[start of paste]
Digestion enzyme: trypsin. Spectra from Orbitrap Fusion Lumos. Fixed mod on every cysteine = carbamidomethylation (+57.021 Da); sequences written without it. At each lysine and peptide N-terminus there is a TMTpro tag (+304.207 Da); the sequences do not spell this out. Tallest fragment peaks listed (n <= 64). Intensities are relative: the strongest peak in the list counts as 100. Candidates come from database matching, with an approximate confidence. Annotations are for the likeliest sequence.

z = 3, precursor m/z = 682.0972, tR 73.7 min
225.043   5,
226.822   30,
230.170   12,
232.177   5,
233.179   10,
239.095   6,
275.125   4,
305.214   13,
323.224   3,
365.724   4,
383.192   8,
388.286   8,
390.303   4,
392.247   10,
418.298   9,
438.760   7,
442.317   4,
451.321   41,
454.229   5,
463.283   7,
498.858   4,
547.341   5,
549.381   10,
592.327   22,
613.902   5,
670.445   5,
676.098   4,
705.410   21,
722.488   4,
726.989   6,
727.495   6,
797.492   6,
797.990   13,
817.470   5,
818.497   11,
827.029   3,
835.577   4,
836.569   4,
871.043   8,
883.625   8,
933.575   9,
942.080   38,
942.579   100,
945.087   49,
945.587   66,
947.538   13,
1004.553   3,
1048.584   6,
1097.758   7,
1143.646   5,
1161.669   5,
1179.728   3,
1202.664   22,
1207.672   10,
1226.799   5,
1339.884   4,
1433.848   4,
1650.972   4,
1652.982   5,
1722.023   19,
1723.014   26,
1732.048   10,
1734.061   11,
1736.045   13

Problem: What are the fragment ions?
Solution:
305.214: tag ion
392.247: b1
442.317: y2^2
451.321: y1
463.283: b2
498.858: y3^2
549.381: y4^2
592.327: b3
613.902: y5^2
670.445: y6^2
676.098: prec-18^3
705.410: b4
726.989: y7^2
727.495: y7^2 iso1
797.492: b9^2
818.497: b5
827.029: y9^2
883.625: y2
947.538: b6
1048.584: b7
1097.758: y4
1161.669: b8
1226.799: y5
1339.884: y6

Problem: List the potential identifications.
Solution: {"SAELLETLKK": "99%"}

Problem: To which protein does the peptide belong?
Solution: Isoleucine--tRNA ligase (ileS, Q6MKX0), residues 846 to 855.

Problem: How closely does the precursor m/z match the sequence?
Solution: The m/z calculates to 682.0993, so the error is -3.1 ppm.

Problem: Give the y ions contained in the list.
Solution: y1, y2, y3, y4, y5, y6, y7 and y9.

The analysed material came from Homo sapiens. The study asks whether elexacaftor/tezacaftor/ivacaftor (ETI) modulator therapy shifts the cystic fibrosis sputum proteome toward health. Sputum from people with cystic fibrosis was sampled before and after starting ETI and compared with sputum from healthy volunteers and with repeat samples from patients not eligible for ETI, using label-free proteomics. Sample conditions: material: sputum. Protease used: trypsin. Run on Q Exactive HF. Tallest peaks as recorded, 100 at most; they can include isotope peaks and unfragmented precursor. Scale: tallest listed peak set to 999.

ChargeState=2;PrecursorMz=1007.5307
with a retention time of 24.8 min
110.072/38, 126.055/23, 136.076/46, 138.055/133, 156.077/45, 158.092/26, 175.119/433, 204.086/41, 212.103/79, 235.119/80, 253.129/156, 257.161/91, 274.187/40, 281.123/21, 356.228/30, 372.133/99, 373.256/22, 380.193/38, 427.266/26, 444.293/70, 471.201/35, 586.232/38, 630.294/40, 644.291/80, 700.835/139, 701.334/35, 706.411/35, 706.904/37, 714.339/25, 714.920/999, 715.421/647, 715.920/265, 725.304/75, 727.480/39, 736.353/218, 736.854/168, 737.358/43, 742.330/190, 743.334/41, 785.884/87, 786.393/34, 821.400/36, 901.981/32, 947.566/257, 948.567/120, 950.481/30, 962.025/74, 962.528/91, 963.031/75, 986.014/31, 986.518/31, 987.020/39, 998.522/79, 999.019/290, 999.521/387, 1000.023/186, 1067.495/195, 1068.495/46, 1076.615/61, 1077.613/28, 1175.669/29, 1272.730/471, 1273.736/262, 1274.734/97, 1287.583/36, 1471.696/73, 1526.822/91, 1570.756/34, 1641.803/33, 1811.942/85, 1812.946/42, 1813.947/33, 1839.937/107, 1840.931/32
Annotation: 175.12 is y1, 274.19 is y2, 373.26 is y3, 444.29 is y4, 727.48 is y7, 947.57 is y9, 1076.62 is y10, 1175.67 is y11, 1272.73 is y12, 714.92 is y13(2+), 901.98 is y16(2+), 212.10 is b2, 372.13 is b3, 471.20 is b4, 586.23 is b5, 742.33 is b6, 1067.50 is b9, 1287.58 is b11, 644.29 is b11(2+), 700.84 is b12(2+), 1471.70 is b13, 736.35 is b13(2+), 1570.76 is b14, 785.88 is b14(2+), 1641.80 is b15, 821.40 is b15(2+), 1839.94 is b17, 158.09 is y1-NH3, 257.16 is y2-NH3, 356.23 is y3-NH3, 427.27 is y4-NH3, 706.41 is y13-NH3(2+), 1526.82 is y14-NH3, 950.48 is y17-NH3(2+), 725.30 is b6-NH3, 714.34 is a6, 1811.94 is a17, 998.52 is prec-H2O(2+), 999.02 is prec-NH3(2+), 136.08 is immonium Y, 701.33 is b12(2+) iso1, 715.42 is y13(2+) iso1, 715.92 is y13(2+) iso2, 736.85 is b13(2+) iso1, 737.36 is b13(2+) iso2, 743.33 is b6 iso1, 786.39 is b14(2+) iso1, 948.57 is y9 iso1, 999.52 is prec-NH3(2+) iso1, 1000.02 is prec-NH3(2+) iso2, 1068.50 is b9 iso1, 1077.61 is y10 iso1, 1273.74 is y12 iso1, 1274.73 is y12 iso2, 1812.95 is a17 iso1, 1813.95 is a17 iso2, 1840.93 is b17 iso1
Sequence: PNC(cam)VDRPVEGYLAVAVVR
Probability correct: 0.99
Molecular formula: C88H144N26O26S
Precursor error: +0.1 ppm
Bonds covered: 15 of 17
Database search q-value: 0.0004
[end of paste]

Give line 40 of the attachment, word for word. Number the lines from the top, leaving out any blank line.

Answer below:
836.569   4,